LeagueSharp, as it is described on Facebook and Twitter, “is a tool for League of Legends which allows the user to inject assemblies or so called LoL scripts into the game.” The LeagueSharp blog is a bit clearer on what that means: “Such things as SBTW ‘Space bar to win’ which will carry out lightning fast perfect combos in a fraction of a second much faster then normally humanly possible,” it says. “It also provides you with a plethora of other scripts that offer insane amounts of utility such as jungle timers, auto last hitting, awareness and various other exploits.” Cheating, in other words—open, obvious, and unabashed.
The service isn’t free. The LeagueSharp store offers a limited subscription for $15 per month, which is capped at 50 games per day, and an unlimited license for $50 per month that “is worthwhile for people who are botting a large amount of accounts and require more than our 50 game limit.” It sounds utterly outrageous that someone would pay for a cheat service—except, as Riot claims in the lawsuit against the makers of the software that it filed earlier this month, people using it are actually making money on it themselves.
“The botting service is designed for those users that wish to make money by creating and selling accounts that have been artificially leveled,” the complaint says. “Riot is informed and believes, and on that basis alleges, that tens of thousand of people currently subscribe to L#, and that Defendants generate hundreds of thousands of dollars each month in connection with L#.”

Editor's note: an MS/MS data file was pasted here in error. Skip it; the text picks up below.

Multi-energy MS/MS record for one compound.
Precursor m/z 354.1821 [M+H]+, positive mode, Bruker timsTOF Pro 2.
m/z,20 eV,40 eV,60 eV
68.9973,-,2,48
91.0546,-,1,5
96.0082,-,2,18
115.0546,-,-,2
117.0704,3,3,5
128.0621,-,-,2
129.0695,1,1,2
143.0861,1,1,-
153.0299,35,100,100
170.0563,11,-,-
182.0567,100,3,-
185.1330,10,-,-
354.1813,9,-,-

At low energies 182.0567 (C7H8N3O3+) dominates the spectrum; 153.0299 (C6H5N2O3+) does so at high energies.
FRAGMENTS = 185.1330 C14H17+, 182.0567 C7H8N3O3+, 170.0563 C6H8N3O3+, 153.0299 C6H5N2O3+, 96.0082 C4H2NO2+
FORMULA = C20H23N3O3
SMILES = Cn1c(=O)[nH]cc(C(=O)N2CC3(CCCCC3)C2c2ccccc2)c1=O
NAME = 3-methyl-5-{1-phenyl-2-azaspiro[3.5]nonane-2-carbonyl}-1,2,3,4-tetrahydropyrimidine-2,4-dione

The suits says it is “absolutely imperative” to the future of LoL, and Riot itself, that the game is “a fair, competitive, and enjoyable environment that rewards its players’ skill and experience.” LeagueSharp represents an “enormous threat” to that, through conduct that is “willful, deliberate, and malicious,” and purposely intended to harm Riot and its community. To back up that last, very important point in the suit, it notes that LeagueSharp advertising promises that the service is, among other things, “gamebreaking.”
On a more personally appalling level, Riot also claims that its efforts to resolve the matter informally, before filing the suit, were met with a rather shocking response. “Defendants refused to respond. Then, Defendants or those working in concert with them disseminated personal and non-public information about a Riot employee, threatened that employee, and posted offensive comments on the employee’s social media,” the suit states. “Additionally, knowing that this lawsuit was imminent, Defendants have been quickly and carefully destroying or concealing evidence such as their most incriminating online posts and purporting to hide behind a Peruvian shell corporation created solely for the purpose of evading liability.”
I’m not a lawyer, but my feeling is that probably wasn’t the smartest thing to do here. Riot is seeking preliminary and permanent injunctions against LeagueSharp, a shutdown of all its services, a full accounting of the sales of LeagueSharp products and services, and financial damages and legal costs. I’ve reached out to LeagueSharp for more information, and will update if and when I receive a reply.